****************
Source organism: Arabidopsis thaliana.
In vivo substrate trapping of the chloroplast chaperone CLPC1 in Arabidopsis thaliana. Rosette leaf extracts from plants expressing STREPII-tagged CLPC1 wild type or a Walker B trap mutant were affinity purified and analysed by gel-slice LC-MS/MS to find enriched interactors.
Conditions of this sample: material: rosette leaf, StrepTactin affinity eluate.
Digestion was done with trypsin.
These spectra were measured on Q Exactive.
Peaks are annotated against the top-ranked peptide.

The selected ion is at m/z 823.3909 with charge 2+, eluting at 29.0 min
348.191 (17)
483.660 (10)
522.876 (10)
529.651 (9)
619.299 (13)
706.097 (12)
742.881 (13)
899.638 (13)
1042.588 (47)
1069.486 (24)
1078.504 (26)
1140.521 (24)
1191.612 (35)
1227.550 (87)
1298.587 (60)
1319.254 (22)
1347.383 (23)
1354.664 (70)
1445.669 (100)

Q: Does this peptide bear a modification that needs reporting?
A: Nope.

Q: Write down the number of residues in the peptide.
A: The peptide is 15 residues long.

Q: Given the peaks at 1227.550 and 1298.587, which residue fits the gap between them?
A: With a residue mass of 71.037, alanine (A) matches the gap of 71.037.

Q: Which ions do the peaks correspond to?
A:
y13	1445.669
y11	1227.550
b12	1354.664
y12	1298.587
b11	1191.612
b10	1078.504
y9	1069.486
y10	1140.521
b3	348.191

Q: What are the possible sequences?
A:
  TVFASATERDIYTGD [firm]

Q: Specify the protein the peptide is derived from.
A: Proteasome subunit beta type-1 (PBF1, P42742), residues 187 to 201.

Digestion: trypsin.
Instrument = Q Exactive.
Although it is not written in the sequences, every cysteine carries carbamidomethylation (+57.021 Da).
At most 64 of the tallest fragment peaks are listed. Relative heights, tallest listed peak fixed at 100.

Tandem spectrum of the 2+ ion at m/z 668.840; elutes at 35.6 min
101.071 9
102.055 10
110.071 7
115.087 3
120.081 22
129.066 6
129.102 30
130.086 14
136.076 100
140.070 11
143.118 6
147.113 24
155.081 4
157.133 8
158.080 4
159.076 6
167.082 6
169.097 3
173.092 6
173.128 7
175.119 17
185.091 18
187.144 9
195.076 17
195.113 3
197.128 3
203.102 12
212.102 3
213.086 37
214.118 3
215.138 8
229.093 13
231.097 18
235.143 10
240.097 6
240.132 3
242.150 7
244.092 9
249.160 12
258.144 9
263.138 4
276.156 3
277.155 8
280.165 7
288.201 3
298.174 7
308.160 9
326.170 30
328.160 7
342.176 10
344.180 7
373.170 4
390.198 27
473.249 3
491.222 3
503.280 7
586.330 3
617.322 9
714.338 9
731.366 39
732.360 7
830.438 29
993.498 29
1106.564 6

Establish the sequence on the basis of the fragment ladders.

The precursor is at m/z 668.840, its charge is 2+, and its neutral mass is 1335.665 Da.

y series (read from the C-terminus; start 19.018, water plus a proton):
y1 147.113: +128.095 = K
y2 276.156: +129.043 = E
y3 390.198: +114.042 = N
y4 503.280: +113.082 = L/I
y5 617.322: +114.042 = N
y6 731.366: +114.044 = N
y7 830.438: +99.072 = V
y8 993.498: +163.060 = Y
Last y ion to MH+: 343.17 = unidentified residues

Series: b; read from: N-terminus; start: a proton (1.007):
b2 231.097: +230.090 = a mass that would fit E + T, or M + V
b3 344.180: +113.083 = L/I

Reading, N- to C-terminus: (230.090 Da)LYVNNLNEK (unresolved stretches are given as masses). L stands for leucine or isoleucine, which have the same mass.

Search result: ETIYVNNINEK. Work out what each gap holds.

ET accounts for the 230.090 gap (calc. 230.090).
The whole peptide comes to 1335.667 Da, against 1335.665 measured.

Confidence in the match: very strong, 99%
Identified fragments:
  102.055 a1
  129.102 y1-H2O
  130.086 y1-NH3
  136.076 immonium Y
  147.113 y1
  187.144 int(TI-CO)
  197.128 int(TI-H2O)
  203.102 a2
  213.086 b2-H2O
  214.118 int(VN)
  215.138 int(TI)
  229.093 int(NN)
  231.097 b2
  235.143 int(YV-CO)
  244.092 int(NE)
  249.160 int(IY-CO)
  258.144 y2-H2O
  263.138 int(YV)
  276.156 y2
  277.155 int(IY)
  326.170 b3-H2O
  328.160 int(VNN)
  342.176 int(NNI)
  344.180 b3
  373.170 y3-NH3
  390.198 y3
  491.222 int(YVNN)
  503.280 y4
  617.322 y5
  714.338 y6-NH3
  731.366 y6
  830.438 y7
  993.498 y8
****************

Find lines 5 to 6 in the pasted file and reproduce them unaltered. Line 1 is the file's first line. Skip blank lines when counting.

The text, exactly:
These spectra were measured on Q Exactive.
Peaks are annotated against the top-ranked peptide.